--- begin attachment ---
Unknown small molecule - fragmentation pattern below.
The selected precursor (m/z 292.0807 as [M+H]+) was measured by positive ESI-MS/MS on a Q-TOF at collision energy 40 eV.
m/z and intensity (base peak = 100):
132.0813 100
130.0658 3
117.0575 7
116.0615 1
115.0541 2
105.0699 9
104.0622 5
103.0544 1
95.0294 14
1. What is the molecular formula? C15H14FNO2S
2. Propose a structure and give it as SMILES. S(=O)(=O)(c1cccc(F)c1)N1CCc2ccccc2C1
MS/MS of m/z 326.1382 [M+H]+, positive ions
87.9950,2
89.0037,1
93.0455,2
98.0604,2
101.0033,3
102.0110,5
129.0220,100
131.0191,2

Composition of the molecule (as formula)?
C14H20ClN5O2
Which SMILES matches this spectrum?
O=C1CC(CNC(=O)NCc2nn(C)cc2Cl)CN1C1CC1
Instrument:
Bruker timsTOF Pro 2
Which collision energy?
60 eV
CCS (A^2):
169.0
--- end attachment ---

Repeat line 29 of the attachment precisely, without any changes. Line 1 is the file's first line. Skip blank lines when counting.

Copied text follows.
Bruker timsTOF Pro 2